[Mussolini] suddenly turned to me and asked me the most searching questions about the English political scene. It was clear that he was very well informed, and that polite evasions would not get us anywhere. To Rennell’s grave disapproval I gave quite frank straightforward answers, upholding my country but not, unless they deserved it, our politicians. I became more than ever struck by his very intimate grasp of the situation. Oswald Mosley came up as the result of a question. “Ah,” said the Duce, “he has been spending most of this summer on the French Riviera. I spent quite a lot of time on the Riviera myself, but I was in exile struggling to make a living with my hands. It’s not a place for serious reformers to linger in private villas or grand hotels for more than a few days. He wants too much the best of both worlds.” This may have been unfair to Mosley as a Fascist leader, I do not know. It was certainly a very shrewd observation from an outside colleague.

A further intriguing take on Mosley, a perfect companion piece to Mussolini’s observations, comes from T. E. Lawrence (of Arabia). The following excerpt is from letter a from Lawrence to Billy Luttmann-Johnson, excusing himself from participation in a fringe right wing group for which Luttmann-Johnson was recruiting. Turning to the BUF, he criticises Mosley’s go-it-alone approach (“staff work very patchy”). He also points out that the real obstacles to making any radical changes in Britain lie in confronting and defeating the “machine of government”, by which he meant not the government of the day but the perpetual and formidable gate-keeping bureaucracy that lies behind it. (American citizens take due note, before Trump takes you by surprise.)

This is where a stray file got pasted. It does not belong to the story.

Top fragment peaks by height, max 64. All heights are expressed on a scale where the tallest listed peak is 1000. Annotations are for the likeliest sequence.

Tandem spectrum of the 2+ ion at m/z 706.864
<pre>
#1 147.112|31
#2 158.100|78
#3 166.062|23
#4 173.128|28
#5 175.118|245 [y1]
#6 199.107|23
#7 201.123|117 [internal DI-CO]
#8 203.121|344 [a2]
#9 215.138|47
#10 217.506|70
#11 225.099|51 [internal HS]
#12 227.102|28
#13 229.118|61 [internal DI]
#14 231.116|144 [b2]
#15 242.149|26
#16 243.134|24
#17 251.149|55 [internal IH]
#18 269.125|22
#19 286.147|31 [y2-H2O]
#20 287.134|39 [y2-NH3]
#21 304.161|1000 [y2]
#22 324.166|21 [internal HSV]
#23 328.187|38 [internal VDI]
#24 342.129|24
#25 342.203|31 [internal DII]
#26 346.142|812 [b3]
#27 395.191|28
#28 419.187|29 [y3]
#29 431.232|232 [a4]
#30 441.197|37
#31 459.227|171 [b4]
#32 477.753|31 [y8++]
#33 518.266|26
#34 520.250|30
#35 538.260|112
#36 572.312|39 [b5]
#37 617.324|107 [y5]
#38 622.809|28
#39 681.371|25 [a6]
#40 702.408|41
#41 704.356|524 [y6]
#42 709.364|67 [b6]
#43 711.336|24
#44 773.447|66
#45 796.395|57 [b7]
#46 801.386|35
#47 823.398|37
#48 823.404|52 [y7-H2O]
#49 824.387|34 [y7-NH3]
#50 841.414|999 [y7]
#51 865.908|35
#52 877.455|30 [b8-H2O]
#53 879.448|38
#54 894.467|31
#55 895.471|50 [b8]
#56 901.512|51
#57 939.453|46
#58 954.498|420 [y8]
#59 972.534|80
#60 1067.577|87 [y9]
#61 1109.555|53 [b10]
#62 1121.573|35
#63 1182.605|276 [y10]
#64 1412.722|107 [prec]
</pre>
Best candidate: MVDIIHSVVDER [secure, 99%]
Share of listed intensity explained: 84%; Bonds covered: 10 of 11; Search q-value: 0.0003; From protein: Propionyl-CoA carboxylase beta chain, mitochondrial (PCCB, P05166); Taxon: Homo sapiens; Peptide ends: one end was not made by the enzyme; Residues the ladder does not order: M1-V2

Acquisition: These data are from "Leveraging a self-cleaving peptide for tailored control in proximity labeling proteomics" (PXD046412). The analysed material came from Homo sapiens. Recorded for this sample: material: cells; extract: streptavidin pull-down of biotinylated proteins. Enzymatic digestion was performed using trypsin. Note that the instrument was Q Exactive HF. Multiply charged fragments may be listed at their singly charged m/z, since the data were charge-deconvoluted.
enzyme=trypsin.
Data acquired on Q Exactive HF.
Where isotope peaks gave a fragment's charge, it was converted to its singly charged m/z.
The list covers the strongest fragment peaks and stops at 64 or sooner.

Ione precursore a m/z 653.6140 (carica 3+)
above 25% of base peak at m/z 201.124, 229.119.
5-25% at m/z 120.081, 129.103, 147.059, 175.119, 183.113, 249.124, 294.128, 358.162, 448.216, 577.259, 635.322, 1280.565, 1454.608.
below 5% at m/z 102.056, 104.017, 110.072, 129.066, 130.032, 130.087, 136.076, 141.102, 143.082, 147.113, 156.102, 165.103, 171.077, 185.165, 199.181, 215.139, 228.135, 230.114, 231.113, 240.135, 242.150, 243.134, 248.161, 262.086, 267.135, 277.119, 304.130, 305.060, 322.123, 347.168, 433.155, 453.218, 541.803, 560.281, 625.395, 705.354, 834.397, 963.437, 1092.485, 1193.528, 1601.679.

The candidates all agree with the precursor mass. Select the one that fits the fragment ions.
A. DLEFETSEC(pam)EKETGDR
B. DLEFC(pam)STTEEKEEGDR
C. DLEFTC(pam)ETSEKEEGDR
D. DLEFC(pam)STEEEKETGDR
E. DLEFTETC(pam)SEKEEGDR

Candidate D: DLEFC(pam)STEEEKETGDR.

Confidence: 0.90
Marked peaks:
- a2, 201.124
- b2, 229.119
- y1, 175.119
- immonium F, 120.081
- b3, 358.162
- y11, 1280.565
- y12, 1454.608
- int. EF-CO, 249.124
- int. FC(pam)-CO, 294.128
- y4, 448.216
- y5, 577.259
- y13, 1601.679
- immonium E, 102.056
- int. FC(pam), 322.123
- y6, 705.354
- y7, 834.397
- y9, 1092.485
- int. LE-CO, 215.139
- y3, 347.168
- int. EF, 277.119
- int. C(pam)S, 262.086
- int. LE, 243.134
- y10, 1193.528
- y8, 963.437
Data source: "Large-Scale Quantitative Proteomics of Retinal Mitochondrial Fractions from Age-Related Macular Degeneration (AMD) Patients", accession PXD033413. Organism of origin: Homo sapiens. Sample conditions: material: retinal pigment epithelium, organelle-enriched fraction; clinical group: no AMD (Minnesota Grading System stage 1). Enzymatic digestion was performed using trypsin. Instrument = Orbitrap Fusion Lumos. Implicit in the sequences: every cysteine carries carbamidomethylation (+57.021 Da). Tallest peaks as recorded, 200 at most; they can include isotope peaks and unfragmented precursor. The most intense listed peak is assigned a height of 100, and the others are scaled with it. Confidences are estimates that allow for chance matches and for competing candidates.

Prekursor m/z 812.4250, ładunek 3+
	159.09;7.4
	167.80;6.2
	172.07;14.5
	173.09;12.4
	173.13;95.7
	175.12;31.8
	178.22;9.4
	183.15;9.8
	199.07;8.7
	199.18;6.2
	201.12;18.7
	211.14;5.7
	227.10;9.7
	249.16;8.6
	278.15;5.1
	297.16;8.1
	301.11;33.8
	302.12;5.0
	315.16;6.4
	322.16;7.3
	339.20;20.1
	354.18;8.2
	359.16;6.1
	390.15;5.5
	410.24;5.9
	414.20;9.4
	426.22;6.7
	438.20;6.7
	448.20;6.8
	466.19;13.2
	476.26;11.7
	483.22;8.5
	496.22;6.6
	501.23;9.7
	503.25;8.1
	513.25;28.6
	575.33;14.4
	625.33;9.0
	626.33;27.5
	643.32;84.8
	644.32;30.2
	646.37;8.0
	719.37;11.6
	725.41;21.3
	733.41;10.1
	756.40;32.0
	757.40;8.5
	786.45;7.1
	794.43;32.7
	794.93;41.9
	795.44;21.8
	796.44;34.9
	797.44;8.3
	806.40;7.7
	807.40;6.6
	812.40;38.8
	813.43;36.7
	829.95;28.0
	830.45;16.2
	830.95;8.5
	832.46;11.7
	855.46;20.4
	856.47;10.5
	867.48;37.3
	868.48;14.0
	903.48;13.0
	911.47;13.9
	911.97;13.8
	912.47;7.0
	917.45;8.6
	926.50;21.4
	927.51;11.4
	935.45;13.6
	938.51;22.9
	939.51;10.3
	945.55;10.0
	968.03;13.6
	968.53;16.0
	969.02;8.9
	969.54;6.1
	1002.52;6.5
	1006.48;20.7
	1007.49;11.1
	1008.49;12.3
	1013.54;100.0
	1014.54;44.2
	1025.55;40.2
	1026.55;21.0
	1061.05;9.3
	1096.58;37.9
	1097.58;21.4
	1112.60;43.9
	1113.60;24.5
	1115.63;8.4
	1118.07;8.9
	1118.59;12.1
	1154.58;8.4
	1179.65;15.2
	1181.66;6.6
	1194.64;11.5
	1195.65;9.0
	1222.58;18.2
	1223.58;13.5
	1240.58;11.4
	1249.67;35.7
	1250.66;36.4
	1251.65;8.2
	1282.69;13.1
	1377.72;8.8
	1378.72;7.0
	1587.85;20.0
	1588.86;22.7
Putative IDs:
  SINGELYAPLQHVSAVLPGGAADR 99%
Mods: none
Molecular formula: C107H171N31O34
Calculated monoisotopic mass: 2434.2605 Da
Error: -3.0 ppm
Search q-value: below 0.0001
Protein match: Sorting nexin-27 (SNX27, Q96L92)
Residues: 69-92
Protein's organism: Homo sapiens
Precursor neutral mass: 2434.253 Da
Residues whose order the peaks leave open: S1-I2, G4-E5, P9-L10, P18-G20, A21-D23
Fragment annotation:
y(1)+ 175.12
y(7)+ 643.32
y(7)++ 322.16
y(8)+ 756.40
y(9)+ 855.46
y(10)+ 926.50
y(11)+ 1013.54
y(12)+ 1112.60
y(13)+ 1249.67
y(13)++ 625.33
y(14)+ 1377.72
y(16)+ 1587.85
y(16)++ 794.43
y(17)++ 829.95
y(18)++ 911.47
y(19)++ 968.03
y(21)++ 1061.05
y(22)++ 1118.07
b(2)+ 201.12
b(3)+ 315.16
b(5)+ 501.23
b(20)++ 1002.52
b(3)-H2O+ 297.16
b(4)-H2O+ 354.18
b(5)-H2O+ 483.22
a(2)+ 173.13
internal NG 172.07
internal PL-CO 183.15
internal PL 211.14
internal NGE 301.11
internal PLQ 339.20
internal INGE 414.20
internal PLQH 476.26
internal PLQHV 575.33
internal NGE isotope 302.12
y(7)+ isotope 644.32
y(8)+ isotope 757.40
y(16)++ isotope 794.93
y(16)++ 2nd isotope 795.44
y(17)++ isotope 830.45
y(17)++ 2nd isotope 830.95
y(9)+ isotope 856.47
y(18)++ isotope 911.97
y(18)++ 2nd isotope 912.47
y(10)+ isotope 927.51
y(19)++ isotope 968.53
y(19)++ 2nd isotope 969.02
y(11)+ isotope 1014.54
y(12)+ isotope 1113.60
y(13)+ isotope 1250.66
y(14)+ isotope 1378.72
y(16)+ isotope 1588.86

Politics in England mean either violent change (I care not enough for anything to lead me into that) or wasting 20 years of one’s time and all one’s strength pandering to the House of Commons. The meanest Government servant has more power than any unofficial MP. So I can’t afford politics either. I suppose Mosley is doing his best. He is daemonic, and a leader of conviction……but the staff work very patchy. Men are only made great by the linked force of their friends. The lesser Elizabethan dramatists made Shakespeare great! If only you had some real opposition. These Jews, Diehards, Liberals are like wet brown paper. What faces you actually is the machine of government; and what ails you is that you don’t know where the keyboard is – or so I think.

The end for Mosley finally came in May 1940, in a decisive swoop masterminded by Churchill. Mosley and hundreds of others with known or suspected pro-Nazi views were arrested and detained without trial. For this draconian exercise the Government invoked the wartime security measure, Defence Regulation 18b, part of a raft of legislation designed to cover emergencies in war and designed to catch those suspected of being enemy collaborators. In a meeting of the Privy Council on May 23 1940, Regulation 18b was modified by an all-important addendum, Clause 1a. This small but significant refinement strengthened the Government’s position considerably, increasing its powers of arrest to catch not only the traitors it could verify but also the extremists it merely suspected. The Mosleys fared rather better on remand than a great many prisoners. Diana Mosley was allowed to wear her furs in Holloway to keep off the chill. Mosley, finding life tough in Brixton without servants, was eventually allowed the services of a couple of deferential sex offenders as valet and gofer. The emblem of the British Union of Fascists (below) had proved to be a “flash in the pan”, a fate Mosley’s opponents had always predicted.